The War on Drugs Profile (Boston Globe, 4.06.12)

Posted on February 10, 2013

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TheWarOnDrugs_byGrahamTolbert

 

“There are a lot of ideas of how those chords can sound together. . . . It’s all part of making music and doing different things,” says Adam Granduciel.

One consistent bit of praise for “Slave Ambient,” last year’s album from the War on Drugs, is that it makes great driving music. It pulses and builds through motoric drums and fluttering synth and guitar loops that hum like road and engine noise while sparse melodies cruise along over the top of them. Massachusetts-raised singer, arranger, guitarist, and engineer Adam Granduciel has a full catalog of ghostly guitar lines and vocal lines that bend and crow in the recognizably Dylanesque sweep of his voice. It all blurs together nicely like trees and cornfields outside a car window.

Granduciel, who grew up in Dover (his band returns Saturday night to play at the Middle East) and spent his 20s bouncing around the country in cars, vans, and trains, shrugs off any literal connection between his travels and one of the best road trip soundtracks in recent memory.

“More than the idea of traveling state to state or wondering where I’m living, it’s more figuring out a craft,” he says. “It’s weeding out the things about it you don’t like and trying to find a voice.”

It’s true — the album (and 2010’s “Future Weather” EP) works not only as a delicately layered consumable experience, but throws all sorts of variations and tweaked alternates out on the dashboard to ponder as well. There are early versions of songs sped up and missing leads, and loops haunting the shadows of multiple songs. The album is both final version and marked-up blueprint, and it’s what makes the thing great.

The key is Granduciel’s love of the process. The songs were pieced together gradually on tape machines mostly in his and friend Jeff Zeigler’s basements. Granduciel has spent almost as much time explaining the process to blogs, zines, and papers as he has playing shows over the past year. It was careful and maybe a bit convoluted — spending months adding layers to songs only to get rid of them completely after sudden inspiration hit — but the end result is a lovingly crafted and life-sized document.

It also hedges some bets. As styles got thrown into the mix, the songs ended up growing Krautrock legs and synth-pop tentacles. The biggest anthem on the album is probably “Baby Missiles,” which almost jarringly introduces an E Street Band keyboard part to the caravan. It somehow falls right in stride, but even Granduciel seems a bit self-conscious about it.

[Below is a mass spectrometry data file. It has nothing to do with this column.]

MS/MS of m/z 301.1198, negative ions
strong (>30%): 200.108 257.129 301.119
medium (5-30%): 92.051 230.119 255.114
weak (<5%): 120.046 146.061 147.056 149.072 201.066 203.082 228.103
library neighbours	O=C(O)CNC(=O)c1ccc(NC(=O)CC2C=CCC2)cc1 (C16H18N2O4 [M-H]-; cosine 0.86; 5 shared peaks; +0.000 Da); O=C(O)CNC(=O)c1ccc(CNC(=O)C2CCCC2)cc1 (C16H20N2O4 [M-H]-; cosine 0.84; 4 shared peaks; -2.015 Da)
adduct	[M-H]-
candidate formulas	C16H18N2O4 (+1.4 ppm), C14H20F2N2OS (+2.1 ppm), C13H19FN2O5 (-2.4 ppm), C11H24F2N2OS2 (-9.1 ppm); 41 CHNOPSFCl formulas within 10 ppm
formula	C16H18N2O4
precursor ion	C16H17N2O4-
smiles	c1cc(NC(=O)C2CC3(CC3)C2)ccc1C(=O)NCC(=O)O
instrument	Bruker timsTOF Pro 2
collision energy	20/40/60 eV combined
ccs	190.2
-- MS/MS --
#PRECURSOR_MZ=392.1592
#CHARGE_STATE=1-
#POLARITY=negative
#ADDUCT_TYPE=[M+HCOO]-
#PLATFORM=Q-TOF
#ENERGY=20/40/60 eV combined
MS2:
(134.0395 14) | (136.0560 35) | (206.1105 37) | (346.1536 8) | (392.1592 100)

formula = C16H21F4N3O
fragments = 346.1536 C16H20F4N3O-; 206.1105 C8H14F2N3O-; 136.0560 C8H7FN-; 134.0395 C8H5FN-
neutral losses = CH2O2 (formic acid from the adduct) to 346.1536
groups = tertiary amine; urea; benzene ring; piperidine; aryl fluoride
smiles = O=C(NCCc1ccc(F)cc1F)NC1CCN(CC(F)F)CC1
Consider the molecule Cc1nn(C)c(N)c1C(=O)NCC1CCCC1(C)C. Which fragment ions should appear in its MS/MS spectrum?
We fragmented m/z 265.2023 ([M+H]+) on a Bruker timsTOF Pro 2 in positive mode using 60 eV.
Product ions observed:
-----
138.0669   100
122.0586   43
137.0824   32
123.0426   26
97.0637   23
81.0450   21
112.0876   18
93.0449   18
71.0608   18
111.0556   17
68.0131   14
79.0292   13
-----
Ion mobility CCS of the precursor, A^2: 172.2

“I can’t believe I’m saying this, but I like showing that ‘Baby Missiles’ wasn’t intended to be some kind of Bruce Springsteen rip-off song,” he says. A reprise showed up on the last EP to prove this point. “There are a lot of ideas of how those chords can sound together and if it can be slowed down and have the drums taken out or whatever. It’s all part of making music and doing different things.”

It’s a scrappy, transparent approach not far from the old Massachusetts bands he grew up on, particularly lo-fi savant Lou Barlow.

“I went to all kinds of shows at the Middle East and T.T.’s and I remember it all,” he says. “I went to see Sebadoh a bunch of times and Smog and J. Mascis. There were all kinds of random local bands like Cherry 2000 I saw a lot. I bought my first Spaceman 3 at [the record store] Mystery Train when I was 14 or 15. I went back recently and it’s a boutique sweater shop!”

Granduciel left Massachusetts when he was 16 and went to school in Pennsylvania before moving to Oakland for a few years. He moved to Philadelphia on a whim and dug in with friends there. He slowly became part of a scene and worked quietly at home on recordings of his own while forming artistic alliances with like-minded souls — modern day garage figurehead Kurt Vile was a founding member of the War on Drugs and still collaborates frequently (he played guitar on two of the record’s tracks).

His basement served as a headquarters for an obsessive editing and revising process, but Granduciel got out on the road plenty and even booked several sessions with his band in pro studios in far-flung places like Asheville, N.C., and Dallas. “We’ve been visiting all these awesome studios all over the country,” he says. “They have all this great gear and these beautiful rooms and I’m always thinking, ‘I never want to be there again.’ ”

“Yeah, OK, it’s a beautiful place,” he adds, “but I could never imagine making a record that felt the right way in a place like that.”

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Original article at the Boston Globe here.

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